Nurture Your Prospects with Your Newsletter

Your List is Central to Your Web Marketing

We have to face it, no matter how persuasive our site might be, most visitors are not going to commit to us on the first visit. Whatever the purpose of the site, and however good it is, that first visit generally doesn’t do the job. So how do we seal the deal? Do we hope that the visitor remembers our URL? Ha! Or bookmarks our site? Maybe…but should we count on it? Or remembers the company name–sort of–and then finds it again through search? When our competitors are likely buying pay-per-click ads on our company name?
The alternative–that really works–is to let the visitor leave a calling card in the form of an email address, subscribing to a newsletter. This provides a way for the visitor to say “I’m interested but not convinced. Keep in touch and remind me of yourself.”


It’s often quoted (but not sourced) that in today’s crowded advertising environment, a prospect needs to see a company’s name in a credible context some seven times before becoming ready to seriously consider doing business. So we get that first impression from the Web site–now how about the next six? The newsletter is a good way to get those exposures.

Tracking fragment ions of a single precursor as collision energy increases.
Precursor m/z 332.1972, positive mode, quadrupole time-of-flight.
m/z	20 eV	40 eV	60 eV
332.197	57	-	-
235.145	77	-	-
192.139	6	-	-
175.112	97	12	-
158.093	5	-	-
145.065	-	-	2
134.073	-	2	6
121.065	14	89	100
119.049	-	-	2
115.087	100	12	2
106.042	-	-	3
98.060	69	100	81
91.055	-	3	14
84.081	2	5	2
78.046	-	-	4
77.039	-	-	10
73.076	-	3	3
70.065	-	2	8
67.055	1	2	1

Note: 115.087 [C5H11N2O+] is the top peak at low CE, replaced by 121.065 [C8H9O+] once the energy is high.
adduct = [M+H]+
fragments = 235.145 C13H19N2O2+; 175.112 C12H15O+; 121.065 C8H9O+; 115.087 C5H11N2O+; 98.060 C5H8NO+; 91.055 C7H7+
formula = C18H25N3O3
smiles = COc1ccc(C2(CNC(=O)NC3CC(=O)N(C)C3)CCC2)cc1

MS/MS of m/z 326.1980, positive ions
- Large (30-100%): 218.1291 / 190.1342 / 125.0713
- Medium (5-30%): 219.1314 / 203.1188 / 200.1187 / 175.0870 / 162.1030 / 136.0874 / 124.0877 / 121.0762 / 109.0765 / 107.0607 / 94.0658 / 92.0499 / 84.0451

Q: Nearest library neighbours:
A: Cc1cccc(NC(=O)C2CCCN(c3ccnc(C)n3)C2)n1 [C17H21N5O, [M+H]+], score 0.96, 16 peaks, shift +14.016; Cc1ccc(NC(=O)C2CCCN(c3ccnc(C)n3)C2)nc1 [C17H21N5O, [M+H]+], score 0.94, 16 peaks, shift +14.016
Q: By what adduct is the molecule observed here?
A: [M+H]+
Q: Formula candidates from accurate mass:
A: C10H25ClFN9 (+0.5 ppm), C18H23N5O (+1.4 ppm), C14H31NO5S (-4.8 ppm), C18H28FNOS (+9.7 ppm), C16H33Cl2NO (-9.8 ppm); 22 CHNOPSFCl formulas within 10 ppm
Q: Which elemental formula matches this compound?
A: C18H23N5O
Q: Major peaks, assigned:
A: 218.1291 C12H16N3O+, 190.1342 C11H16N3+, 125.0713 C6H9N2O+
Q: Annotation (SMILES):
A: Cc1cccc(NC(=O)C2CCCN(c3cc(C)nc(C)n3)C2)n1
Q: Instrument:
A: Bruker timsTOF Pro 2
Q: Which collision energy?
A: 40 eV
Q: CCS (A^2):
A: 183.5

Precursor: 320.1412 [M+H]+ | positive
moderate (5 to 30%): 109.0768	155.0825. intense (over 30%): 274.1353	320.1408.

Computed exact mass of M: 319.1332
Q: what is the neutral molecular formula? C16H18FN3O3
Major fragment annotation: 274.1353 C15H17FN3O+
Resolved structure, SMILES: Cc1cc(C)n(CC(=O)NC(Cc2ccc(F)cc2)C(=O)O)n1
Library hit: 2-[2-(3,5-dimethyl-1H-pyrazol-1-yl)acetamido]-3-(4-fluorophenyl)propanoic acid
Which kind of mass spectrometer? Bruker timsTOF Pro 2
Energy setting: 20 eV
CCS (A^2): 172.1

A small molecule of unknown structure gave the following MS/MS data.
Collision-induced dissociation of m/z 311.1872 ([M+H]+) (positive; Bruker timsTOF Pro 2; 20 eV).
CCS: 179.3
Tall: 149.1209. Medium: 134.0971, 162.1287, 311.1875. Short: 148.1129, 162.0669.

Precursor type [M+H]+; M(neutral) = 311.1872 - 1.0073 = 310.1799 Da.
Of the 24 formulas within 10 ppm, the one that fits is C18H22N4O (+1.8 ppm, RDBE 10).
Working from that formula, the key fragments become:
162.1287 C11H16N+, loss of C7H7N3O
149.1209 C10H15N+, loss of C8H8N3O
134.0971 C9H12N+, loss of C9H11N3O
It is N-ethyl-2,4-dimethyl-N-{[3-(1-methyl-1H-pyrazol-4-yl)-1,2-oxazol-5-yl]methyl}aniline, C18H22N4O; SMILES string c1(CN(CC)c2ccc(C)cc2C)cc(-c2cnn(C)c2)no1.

Don’t Sell!

The purpose of the newsletter is to maintain presence of mind. We want the prospect to think of us whenever our area of business comes up. So the newsletter is not the place for sales promotions, or “BUY NOW!” messages. Instead, it’s the place for useful information about what you do, to establish yourself as the business to deal with in your area.

Your List Is Important

Offering an incentive to subscribe can be a good idea. If you write an ebook in your area, offer a free ebook as an incentive to sign up for the newsletter. Your list can become one of you most important assets–it’s your prospect base, being nurtured into becoming customers. These people will refer you to their friends and they will do business with you.

Don’t Share Your List

Few things are less fun than getting unsolicited offers in email, particularly those that are of no interest at all. For this reason, sharing your list with anyone is not a good idea, even if you haven’t promised not to share it. Regard it as a crucial asset whose value you can destroy by sharing it.

The Bottom Line

You will get a few customers who find your site and then commit. If you also add to those the customers who are interested enough to leave an email address, that you bring aboard as customers over a period of time, you can multiply the business results you get from your Web site.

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